A Step-by-Step Guide to Writing a Novel, Part Eight – Proofreading
Updated: May 23
Can you see the light at the end of the tunnel yet? You are almost ready to start sending that manuscript out to agents, or self-publish your masterpiece.
Proofreading is the final stage of editing. Its purpose is to ensure mistakes are kept at an absolute minimum. Up to this point we have been looking at your entire novel at a macro level, but now it’s time to check it line by line. There are plenty of proofreaders you can hire if you struggle with this, but there are also things you can do to make it easier to do yourself. Ideally you will find as many errors as you can then pass it to someone to check again, either paid or unpaid. An extra set of eyes on your manuscript with be invaluable. This is slow and careful work. Don’t rush. It isn’t unusual to spend as much as 30 minutes on each page when you start out, although your speed is likely to improve over time.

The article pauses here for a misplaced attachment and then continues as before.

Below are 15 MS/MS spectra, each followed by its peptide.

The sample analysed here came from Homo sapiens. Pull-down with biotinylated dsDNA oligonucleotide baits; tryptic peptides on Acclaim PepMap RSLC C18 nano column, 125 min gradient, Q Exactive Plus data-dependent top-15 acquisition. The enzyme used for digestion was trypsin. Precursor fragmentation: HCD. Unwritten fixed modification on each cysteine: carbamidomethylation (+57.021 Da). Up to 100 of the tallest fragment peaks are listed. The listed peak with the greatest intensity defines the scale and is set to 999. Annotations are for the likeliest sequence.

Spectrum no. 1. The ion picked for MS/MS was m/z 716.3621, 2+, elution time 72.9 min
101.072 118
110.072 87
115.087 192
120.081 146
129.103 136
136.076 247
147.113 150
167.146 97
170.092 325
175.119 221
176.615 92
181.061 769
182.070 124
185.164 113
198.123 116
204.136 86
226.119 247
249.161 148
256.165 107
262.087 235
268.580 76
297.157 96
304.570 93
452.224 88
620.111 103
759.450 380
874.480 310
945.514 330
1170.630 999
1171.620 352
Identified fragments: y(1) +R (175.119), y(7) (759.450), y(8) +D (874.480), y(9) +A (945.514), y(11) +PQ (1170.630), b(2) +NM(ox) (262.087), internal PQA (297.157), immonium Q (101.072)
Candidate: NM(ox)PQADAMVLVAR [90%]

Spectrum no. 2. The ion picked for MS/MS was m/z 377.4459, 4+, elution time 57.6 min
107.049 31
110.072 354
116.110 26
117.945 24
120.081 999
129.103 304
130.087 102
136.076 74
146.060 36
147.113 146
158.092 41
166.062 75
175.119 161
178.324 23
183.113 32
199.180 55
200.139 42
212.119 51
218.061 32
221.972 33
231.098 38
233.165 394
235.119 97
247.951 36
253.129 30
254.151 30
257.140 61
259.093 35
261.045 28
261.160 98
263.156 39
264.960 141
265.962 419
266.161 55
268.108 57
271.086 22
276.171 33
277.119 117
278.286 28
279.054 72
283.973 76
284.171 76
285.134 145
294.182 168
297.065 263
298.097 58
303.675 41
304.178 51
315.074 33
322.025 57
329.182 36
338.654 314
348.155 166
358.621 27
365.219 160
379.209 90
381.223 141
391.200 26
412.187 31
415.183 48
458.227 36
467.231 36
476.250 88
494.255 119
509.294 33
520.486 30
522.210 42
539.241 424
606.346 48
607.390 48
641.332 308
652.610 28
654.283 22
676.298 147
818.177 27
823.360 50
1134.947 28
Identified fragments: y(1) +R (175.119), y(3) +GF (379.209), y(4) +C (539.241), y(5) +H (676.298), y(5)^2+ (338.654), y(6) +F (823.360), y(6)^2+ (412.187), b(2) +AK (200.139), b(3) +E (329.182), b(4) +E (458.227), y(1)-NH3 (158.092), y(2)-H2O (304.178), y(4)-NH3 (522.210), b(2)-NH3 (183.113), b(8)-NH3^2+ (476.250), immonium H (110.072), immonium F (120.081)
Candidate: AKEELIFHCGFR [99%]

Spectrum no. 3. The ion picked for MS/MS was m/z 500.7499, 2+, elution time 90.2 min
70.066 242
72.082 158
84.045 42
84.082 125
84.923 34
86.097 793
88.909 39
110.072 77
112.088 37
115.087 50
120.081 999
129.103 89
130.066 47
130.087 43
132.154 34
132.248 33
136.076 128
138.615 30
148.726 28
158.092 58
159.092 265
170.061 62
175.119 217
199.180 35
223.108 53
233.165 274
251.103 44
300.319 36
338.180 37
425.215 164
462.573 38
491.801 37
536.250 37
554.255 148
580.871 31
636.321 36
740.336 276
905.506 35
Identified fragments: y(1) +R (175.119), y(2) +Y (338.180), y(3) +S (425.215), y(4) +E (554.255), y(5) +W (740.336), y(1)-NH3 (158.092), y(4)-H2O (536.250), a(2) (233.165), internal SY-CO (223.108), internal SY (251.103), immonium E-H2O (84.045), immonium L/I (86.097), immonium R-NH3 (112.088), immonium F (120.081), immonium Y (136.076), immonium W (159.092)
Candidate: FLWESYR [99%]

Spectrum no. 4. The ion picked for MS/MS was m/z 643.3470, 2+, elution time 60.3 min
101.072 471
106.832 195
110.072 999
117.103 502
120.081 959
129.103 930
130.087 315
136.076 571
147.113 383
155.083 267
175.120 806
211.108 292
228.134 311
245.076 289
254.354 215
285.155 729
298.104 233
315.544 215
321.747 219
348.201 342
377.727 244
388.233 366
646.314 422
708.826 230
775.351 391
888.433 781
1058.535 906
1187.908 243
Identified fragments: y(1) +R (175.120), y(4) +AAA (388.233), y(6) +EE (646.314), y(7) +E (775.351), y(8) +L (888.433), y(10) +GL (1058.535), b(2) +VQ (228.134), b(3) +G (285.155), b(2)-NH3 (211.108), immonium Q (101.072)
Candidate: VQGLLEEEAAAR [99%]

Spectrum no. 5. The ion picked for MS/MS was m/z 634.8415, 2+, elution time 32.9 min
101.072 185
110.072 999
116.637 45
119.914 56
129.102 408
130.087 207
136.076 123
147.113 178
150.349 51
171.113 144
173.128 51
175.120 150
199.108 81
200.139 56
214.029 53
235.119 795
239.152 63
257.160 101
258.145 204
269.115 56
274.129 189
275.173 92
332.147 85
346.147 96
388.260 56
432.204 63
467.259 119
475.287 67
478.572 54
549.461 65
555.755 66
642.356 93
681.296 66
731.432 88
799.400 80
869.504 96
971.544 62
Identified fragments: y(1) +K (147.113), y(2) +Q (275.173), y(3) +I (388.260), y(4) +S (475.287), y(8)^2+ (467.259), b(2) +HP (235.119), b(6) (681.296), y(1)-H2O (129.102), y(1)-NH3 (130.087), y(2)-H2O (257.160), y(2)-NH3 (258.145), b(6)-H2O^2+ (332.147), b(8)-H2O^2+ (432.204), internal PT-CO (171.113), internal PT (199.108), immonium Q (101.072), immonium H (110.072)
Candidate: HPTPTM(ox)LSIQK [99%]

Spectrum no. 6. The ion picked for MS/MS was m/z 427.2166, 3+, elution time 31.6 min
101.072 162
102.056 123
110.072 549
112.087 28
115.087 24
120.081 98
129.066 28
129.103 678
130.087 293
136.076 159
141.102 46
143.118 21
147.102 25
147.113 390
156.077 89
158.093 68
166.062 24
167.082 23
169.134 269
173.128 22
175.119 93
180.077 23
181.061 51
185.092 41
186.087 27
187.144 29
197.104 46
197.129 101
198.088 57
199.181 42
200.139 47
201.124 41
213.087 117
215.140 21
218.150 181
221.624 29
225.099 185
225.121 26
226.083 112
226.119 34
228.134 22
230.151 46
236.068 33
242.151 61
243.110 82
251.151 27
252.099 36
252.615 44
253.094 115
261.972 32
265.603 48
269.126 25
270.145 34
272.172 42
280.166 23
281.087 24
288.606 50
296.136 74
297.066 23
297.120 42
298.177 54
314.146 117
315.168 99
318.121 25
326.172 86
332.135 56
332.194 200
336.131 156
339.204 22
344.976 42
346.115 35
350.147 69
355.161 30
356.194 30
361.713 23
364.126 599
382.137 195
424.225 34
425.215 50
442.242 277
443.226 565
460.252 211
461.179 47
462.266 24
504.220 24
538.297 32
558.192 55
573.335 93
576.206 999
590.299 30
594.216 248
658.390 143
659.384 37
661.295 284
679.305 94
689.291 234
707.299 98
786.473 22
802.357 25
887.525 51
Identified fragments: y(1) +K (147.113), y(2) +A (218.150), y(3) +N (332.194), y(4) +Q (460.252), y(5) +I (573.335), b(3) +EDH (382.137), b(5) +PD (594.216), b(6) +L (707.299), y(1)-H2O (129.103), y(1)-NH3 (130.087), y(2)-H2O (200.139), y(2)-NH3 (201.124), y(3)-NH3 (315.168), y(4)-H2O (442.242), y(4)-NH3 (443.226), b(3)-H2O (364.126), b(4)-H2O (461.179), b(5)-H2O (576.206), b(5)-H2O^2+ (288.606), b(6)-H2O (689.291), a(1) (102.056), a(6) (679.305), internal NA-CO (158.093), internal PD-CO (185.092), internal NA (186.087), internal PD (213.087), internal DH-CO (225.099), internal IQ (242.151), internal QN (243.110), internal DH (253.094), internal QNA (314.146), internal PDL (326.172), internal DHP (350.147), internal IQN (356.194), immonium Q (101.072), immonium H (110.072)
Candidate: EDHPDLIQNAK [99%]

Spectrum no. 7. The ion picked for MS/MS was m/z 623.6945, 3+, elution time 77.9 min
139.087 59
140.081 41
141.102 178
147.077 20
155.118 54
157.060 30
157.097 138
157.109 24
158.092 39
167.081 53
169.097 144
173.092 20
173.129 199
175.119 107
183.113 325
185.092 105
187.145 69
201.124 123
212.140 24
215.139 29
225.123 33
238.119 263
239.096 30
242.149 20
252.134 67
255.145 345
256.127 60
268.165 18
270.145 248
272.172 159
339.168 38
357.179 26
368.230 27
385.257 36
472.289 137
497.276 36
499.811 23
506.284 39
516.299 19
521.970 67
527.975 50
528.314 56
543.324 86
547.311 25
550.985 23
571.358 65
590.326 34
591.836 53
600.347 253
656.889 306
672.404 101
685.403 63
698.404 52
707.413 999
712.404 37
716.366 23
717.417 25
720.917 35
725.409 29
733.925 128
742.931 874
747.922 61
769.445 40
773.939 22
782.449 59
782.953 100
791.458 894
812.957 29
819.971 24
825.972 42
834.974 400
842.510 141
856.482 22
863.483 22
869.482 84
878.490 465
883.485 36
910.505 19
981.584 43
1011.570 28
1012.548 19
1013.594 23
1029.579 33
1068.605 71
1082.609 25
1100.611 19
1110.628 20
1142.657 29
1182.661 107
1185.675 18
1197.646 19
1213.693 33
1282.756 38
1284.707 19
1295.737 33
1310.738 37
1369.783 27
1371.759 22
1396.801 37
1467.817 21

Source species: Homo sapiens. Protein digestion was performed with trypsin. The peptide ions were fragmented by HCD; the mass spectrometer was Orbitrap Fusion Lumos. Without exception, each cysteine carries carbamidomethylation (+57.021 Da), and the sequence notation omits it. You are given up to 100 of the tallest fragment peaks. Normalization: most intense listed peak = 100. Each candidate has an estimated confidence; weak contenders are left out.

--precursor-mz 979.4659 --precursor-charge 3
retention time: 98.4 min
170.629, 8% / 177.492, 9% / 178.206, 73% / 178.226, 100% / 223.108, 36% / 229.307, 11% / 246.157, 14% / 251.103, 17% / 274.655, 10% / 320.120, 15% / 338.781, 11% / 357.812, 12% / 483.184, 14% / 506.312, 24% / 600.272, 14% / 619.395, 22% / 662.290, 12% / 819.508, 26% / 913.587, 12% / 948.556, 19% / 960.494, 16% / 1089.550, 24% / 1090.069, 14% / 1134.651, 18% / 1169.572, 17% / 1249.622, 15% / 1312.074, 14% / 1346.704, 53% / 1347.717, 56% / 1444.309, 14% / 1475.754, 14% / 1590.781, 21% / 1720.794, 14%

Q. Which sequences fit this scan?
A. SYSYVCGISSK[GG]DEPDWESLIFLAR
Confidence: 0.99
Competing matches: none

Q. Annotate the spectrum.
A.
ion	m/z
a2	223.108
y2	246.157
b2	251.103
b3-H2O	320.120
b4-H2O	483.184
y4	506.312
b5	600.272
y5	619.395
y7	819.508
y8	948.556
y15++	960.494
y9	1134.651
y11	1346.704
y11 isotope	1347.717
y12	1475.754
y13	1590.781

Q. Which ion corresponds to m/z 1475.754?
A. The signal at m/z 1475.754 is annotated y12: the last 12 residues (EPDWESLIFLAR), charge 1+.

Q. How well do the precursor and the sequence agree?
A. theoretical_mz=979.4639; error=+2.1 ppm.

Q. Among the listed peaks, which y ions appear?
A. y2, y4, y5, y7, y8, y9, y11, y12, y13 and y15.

1) Print it out. Yes I know that means a lot of ink and paper, but you will pick up more errors on a printed page than on a computer screen.
2) Use a ruler or blank paper to ensure you check one line at a time rather than skipping ahead.
3) Have a dictionary by your side and if you are in any doubt at all about whether you used the correct word, look it up. Your spellchecker will not flag it if it’s a real word, even if it means something entirely different to what you intended.
4) Learn the basics of grammar and punctuation. There are plenty of books on the subject if you can’t commit to a professional or degree level course on the subject.
What are you looking for?
Anything and everything that is incorrect. Mark it in red on your printed page and make the changes to your document later.
We may often find repeated words in our text, e.g. the the.
Check for spacing between words and especially after full stops. These should be standardised.
Inconsistencies of spelling – especially of names and words where alternative spellings are available.